Part 1C: How Do I Better Market to my Existing Customer Base?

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Part 1C: How Do I Better Market to my Existing Customer Base?

 Propensity Scoring

 Similar to pricing gap analysis, this third tool (propensity scoring) in our belt takes attributes about each customer and specifically assesses how likely each person is to adopt an additional loan product from each category that our institution offers. However, pricing gap just allows us to filter by what we thought we should be offering. The propensity scoring model gives us more marketing power as we can calculate real probability-based estimates.

 Using a touch more of statistical savviness, we employ a Random Forest machine learning algorithm or logistic regression. Without getting too bogged down in the details, these models simply allow us to identify attributes that correlate most strongly with people who open loans under given conditions. This way we gain a better perspective of our customer base - who’s doing what and when.

 We can use this powerful tool in one of two ways.

 First, we can identify propensity scores for all loan type categories at the individual level. For example, below we see a customer from our sample data set, John Doe, and his associated borrower attributes:


Here we see that John has no mortgage with any institution, he has a credit score of 715, we know his age and his income. So what would we predict John to be most interested in? Employing one of these propensity models, we could predict that John would be most interested in a mortgage loan, the loan type with the highest propensity score.  From these scores we could also see that John would be least interested in an auto loan, as we note he has two auto loans currently.


This propensity scoring tool is powerful because at the individual level, we know what John wants but also what John needs. So if John walks into the branch, we don’t waste our time trying to talk him into an auto loan. Instead we could offer him a mortgage loan on favorable terms, a marketing “win” on all fronts.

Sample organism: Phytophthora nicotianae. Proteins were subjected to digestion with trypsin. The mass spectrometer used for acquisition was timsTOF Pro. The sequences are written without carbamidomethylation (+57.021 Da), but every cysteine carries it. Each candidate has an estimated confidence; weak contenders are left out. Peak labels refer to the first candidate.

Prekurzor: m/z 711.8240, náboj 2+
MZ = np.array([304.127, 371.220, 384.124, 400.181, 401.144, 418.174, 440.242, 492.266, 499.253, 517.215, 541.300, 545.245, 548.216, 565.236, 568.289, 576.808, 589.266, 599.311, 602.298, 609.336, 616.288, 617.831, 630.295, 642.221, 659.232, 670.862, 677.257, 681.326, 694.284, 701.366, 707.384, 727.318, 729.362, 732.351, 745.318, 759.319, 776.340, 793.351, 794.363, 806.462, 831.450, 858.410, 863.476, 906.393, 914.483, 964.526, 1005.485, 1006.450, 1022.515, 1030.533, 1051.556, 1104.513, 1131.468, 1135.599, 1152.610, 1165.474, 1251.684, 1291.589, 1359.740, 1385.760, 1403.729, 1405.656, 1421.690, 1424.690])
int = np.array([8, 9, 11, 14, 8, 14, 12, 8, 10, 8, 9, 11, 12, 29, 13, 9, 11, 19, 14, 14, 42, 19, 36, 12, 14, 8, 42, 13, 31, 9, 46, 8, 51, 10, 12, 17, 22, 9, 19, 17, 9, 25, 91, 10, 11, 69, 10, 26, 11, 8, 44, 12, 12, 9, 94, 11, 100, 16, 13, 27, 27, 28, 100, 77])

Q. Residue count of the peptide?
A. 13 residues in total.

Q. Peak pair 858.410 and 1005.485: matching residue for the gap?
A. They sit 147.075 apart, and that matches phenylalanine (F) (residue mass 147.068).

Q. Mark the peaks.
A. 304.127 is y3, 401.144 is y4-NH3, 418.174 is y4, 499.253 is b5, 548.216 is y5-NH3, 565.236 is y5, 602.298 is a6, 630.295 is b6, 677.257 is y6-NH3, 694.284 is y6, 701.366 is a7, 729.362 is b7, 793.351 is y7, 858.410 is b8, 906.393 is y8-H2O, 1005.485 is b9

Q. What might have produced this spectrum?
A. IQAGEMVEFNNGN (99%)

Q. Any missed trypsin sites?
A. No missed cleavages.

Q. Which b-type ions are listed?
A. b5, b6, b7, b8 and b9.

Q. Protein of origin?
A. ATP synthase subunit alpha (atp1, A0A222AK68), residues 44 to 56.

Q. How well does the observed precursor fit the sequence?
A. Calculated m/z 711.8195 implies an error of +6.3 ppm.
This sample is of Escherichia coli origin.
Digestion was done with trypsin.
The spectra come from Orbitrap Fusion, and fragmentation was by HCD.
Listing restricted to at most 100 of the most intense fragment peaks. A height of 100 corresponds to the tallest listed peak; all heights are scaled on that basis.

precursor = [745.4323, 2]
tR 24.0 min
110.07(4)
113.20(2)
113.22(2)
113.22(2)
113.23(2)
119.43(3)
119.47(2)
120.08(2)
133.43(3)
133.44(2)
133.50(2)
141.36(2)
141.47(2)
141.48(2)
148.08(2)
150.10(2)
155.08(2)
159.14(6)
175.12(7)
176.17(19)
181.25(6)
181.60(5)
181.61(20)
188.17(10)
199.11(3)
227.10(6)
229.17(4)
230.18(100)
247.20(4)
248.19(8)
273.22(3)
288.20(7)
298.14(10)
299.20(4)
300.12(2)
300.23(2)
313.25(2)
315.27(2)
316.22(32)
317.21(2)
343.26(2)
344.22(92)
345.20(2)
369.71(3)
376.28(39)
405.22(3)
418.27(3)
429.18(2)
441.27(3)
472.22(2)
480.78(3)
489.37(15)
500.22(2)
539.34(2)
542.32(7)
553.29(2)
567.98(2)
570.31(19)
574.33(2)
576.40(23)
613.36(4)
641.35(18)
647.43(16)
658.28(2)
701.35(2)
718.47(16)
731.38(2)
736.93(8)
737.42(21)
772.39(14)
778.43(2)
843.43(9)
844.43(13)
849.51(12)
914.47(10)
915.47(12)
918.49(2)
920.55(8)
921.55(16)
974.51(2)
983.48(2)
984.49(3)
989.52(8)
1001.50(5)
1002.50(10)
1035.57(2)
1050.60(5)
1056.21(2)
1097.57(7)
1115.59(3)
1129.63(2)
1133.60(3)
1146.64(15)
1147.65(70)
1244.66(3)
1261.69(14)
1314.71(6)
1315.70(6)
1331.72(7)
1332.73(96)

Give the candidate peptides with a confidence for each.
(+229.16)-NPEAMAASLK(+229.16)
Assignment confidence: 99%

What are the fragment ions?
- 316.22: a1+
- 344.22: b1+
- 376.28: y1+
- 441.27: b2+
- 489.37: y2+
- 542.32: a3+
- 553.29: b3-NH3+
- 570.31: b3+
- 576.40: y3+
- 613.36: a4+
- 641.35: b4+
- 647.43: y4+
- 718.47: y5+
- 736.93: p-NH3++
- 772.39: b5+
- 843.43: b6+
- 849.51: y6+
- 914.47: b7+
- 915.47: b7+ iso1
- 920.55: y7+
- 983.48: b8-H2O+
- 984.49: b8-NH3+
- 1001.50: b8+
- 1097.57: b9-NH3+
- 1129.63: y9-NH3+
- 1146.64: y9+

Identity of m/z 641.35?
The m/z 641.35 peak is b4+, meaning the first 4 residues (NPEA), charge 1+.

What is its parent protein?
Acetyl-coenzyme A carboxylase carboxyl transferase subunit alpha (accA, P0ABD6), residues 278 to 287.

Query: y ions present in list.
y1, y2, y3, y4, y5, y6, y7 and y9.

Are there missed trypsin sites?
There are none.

Second, propensity scoring can also be used at the aggregate level, giving us a holistic view of our entire customer base. Suppose our institution wants to start a targeted campaign for auto loans. However, hoping to ensure that none of our resource is wasted, we only want to market to customers who are most likely to open an auto loan. Propensity scoring at the aggregate level provides us just the tool. Because we assign a propensity score for every single customer in our database, we could then go into a customer list and sort by propensity score. This view isolates existing customers who have the highest probability to open a new auto loan. We then target our marketing efforts at these customers with confidence that our application hit rates will be higher than that of broader campaigns.

 With a better understanding of wallet share and potential leakage, implementation of pricing gap analysis and expected interest rates, and finally propensity scoring for real likelihood of new loans, we have a better handle on our customer base and marketing strategy.

 But now that we have our own customers within targeted marketing reach, how do we branch out to those outside our customer base? Stay tuned for part II where we explore the outer regions of Customer Analytics.

Keaton Baughan

Product Manager